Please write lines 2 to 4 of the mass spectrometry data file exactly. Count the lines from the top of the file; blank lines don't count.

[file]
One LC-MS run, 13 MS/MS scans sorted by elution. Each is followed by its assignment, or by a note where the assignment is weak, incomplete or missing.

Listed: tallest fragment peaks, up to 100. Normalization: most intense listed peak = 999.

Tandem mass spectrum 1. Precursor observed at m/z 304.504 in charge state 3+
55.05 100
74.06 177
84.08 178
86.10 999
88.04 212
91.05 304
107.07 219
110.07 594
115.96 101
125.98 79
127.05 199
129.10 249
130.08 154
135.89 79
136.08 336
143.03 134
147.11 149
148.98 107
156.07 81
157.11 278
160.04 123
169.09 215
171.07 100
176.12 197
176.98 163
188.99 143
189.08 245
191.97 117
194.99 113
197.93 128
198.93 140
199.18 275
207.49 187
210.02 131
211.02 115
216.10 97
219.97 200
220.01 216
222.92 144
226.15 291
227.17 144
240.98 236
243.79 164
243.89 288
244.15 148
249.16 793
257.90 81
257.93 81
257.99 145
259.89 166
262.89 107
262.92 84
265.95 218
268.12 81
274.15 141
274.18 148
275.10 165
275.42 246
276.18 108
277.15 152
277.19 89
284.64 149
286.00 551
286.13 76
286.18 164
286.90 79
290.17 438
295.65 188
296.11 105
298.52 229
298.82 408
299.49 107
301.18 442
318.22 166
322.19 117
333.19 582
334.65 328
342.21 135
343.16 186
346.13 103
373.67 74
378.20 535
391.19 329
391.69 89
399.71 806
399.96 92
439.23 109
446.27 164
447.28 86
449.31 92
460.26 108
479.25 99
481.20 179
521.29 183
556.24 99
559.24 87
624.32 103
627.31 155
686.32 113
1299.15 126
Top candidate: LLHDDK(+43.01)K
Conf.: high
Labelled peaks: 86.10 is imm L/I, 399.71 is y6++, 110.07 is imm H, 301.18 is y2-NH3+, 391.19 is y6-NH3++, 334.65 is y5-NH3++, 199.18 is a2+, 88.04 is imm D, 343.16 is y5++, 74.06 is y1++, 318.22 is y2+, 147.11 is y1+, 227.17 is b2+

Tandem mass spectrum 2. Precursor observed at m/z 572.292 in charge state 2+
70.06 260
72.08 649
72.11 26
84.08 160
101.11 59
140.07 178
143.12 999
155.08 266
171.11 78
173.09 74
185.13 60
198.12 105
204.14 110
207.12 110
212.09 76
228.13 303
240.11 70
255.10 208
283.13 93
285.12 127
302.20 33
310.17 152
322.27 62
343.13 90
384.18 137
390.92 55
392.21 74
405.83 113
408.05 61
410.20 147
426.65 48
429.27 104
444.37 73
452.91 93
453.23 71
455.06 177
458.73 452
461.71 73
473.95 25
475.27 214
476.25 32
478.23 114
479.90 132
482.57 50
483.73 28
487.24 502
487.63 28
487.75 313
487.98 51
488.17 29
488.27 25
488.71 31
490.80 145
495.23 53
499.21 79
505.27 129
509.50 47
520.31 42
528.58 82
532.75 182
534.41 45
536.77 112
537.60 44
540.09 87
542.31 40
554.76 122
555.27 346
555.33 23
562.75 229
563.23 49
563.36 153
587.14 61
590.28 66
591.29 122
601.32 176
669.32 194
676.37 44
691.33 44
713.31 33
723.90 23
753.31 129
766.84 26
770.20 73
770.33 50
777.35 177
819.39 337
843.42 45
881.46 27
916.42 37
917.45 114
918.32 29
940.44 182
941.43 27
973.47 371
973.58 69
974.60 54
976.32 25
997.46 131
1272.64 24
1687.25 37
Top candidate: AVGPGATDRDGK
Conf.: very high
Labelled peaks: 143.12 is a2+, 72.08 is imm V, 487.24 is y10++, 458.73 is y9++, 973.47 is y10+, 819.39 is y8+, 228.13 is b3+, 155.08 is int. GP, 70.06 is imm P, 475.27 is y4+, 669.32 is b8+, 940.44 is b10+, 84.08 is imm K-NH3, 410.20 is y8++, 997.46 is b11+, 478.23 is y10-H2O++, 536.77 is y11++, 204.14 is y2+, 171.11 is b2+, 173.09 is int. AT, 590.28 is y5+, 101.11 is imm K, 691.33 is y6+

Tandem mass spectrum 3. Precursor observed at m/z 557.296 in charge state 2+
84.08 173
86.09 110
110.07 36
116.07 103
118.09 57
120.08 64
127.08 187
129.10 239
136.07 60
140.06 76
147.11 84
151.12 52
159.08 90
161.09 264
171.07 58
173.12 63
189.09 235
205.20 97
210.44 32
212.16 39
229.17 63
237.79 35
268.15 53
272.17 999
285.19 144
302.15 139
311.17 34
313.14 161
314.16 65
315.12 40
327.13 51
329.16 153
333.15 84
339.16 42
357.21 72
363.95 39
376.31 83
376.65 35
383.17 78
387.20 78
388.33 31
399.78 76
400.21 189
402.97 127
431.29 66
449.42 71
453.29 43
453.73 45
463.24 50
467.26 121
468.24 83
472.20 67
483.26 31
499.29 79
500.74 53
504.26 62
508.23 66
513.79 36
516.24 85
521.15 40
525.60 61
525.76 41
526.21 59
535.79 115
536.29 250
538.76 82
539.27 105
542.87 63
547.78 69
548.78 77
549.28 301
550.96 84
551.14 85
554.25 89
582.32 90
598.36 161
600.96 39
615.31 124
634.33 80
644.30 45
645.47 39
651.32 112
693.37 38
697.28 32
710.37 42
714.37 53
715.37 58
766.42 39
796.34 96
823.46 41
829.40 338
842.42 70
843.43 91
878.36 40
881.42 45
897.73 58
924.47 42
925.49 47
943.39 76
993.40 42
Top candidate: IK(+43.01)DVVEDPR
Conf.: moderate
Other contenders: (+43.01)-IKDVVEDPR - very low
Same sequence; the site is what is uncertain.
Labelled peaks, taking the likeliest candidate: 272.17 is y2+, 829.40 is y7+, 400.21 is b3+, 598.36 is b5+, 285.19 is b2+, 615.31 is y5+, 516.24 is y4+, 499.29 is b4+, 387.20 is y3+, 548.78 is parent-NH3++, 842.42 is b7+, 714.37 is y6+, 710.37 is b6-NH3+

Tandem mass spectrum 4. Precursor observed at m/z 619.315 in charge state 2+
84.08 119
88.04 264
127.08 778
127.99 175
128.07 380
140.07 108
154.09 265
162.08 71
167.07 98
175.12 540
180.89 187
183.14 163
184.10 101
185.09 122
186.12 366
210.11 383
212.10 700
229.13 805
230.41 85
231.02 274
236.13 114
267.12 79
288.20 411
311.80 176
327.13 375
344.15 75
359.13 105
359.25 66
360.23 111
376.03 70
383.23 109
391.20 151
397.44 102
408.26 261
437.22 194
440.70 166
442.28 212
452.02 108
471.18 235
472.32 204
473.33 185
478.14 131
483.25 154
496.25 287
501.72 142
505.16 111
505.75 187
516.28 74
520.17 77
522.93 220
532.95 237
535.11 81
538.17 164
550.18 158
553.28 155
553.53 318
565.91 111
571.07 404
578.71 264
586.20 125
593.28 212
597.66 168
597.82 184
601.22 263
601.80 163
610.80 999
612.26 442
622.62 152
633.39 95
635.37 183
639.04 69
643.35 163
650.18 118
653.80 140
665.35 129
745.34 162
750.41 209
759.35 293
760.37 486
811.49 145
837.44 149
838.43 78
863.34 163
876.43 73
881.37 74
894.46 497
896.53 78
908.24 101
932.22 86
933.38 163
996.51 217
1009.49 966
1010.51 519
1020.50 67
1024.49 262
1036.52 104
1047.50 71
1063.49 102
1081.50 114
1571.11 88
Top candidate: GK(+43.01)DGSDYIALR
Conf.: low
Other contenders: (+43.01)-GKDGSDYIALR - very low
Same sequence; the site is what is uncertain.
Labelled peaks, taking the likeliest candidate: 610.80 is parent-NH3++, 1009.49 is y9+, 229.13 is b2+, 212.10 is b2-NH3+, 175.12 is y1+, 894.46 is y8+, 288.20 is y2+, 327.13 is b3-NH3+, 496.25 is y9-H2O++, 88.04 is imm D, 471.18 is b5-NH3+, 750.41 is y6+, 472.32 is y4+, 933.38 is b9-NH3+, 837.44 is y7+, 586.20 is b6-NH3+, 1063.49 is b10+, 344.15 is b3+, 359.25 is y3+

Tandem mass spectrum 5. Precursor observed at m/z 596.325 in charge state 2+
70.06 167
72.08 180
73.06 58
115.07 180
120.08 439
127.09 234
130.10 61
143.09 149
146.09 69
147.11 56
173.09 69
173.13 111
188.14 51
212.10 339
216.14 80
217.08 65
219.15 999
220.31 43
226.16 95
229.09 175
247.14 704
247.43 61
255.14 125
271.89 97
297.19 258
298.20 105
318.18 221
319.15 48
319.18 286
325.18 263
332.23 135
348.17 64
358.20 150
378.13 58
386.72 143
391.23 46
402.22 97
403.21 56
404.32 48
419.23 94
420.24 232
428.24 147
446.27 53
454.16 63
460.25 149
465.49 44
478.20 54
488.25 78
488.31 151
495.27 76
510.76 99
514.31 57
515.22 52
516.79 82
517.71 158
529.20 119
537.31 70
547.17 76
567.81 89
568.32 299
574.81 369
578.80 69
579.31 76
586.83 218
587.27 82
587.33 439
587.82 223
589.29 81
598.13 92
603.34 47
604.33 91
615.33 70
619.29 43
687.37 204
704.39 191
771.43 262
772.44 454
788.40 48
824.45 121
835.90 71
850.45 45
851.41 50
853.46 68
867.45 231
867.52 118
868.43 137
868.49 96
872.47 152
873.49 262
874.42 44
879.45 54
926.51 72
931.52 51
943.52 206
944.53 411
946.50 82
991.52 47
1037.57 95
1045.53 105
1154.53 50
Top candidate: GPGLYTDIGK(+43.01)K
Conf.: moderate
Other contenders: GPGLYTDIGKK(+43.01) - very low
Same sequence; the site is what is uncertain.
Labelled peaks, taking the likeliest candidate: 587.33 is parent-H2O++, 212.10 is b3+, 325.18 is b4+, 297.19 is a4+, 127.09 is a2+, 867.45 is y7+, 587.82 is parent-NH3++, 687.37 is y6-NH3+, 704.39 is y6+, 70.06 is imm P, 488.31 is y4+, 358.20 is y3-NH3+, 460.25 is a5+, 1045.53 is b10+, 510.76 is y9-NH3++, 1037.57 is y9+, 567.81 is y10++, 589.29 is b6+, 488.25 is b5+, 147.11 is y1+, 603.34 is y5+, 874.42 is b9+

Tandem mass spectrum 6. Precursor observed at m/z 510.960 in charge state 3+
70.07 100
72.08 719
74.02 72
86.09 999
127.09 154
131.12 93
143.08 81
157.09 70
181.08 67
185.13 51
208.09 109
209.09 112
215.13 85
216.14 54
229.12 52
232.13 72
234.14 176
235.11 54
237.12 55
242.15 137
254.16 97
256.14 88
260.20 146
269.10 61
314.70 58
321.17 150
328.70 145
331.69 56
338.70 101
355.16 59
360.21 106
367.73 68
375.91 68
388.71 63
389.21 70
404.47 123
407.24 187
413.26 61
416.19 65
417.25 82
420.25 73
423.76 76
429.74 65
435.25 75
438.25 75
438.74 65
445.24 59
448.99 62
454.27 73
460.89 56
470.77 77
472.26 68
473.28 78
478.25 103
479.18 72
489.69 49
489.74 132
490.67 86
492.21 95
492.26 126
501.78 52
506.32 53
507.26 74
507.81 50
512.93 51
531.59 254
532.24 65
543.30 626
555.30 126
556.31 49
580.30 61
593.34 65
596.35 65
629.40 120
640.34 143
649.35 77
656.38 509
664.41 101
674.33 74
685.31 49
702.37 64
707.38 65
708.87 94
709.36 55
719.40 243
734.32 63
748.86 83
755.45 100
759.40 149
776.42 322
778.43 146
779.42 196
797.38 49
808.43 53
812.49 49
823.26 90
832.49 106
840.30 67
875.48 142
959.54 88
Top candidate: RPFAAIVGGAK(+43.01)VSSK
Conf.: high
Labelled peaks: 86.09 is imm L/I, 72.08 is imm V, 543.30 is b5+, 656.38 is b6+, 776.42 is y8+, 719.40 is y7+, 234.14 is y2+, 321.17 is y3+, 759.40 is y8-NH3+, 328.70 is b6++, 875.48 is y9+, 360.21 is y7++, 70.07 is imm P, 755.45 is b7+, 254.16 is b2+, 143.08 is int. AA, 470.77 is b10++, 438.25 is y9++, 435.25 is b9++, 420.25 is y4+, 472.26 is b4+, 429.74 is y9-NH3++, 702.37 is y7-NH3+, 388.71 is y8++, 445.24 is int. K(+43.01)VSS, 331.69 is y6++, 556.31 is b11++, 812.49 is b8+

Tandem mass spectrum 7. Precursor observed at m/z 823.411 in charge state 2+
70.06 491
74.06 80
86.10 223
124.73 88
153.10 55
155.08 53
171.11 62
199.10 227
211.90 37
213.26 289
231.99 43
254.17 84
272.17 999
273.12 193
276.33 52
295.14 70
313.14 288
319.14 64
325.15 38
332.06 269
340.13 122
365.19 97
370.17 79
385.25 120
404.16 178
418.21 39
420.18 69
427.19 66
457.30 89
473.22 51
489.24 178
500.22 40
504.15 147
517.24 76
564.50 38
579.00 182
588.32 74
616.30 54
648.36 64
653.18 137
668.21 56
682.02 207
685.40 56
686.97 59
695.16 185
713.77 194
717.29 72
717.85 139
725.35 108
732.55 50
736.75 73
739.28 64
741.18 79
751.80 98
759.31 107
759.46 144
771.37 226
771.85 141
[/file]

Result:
Listed: tallest fragment peaks, up to 100. Normalization: most intense listed peak = 999.

Tandem mass spectrum 1. Precursor observed at m/z 304.504 in charge state 3+
55.05 100